>One of the biggest issues facing any IT development team is how to make sure a project delivers. And one of the biggest obstacles to delivering is making sure you understand what the business group needs. Not what they asked for, not what they want, but what they need.
I believe there are two main problems that lead to the development team “missing the boat” on the project. First, most people have trouble articulating what they need. Instead, we talk about what we want. And getting what we want just makes us discover two things. We discover other things we want and we start to discover what we really needed. In other words, getting something that we wanted but didn’t need isn’t really viewed as a problem; it’s just part of the path of getting there.
Second, we, as techies, sometimes start to believe we fully understand the business and the problem even though our understanding is superficial at best. After all, how can a “simple” business process be as complex as building an application. We can’t see that many business processes are complex in many different ways. And when we start sounding like we understand things, the business staff likes this because it means less time spent explaining basic things to us and more time spent doing their job.
For me personally, one of the first things I had to learn was not to start designing a solution in my head after I’d heard 10 minutes (or less) of the problem. I found, through some painful projects, that I needed a much more thorough understanding otherwise it was easy to make some major and fundamental mistakes in the project. And that many times, the business staff didn’t know what I needed to learn because they would assume I understood the business much better than I really did.
As I’ve moved along in my career, I’ve experienced these two problems many times. Based upon what I know, I do many things differently now than in years past but I find these problems still happen. Especially since it’s a fight against nature. As developers, we want to concentrate on designing and building quality solutions; we don’t want to concentrate on learning how to do somebodies (non-IT) job so that we can help automate something.
And that’s where I came up with the idea for a Business Advocate. This is a person with the skill set required for a Business Analyst and a Quality Analyst. But the most important piece is that this person needs to be business centric, not technology centric.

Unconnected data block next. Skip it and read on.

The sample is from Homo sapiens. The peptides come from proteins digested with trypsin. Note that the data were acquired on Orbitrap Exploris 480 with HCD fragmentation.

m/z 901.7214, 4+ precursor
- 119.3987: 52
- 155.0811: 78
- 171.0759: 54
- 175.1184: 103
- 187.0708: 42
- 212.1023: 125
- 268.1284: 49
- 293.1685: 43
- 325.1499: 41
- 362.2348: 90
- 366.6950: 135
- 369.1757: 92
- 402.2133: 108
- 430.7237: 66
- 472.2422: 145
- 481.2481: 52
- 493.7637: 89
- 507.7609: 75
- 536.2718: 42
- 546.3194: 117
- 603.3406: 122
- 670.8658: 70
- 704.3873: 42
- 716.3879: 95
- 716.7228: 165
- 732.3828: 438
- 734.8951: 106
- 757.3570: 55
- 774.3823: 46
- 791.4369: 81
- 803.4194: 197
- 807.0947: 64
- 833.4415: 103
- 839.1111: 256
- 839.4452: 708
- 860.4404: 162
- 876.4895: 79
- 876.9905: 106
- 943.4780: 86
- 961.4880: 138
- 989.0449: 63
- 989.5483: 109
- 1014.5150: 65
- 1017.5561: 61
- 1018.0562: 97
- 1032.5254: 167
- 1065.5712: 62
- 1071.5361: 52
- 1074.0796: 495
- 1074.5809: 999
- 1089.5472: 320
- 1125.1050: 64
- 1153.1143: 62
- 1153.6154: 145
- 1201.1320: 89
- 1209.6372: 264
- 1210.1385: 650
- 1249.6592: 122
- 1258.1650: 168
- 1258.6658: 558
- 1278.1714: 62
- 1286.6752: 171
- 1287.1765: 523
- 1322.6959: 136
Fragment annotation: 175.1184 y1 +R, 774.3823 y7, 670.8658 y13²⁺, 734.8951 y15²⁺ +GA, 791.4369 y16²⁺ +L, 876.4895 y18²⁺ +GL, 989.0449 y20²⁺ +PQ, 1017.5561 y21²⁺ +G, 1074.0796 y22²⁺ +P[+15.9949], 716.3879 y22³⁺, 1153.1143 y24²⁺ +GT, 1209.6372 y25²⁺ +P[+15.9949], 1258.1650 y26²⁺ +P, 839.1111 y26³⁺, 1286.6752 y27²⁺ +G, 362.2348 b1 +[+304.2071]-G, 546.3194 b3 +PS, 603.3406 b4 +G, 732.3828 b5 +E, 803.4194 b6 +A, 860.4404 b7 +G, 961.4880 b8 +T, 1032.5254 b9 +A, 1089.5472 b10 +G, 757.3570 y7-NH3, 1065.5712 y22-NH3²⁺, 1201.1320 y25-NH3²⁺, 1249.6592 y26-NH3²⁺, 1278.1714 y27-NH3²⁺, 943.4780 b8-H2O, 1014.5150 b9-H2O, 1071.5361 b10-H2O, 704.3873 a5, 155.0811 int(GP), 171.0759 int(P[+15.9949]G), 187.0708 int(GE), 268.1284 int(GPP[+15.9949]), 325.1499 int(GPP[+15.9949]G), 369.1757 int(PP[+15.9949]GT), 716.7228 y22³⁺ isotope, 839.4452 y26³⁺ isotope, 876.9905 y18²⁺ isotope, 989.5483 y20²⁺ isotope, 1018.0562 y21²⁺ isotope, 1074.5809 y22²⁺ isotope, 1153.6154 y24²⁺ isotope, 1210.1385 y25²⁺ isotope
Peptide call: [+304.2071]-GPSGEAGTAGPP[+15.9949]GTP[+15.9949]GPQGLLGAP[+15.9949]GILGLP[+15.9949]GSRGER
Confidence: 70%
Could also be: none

The Business Advocates responsibilities are:
- Represent the business within the project. Stand-up and make sure that what is best for the business and the impact on the business is considered with every decision.
- Become intimately familiar with the business process(es) being automated. Gain a thorough understanding of who does what when. Gain an understanding of how critical the data is used.
- Identify how things pass between people and, more importantly, between groups.
- Help the project manager set the project scope and the relative priorities of the project requirements.
- Help work changes from the business perspective.
- Test the delivered system(s) and/or system changes focusing on the flow of the systems within the various business areas.
This role might sound a lot like the Business Analyst role. But I believe it is a bit different. First, the job is not to document the business process; the job is to understand the business process and to communicate that understanding to the rest of the project team. Second, the role is on the project from start to finish and the Business Advocate should be in charge of system testing from a business perspective (the step before UAT). Third, and most important, the Business Advocate should be viewed as the project owner. This person must be able to identify impacts on the business so that they can be addressed as early in the project as possible.
The real goal here it to make sure that the project team is spending 80% of it’s time working on the functionality that will be used 80% of the time.
In future posts, I’ll go into more detail on some aspects of this role.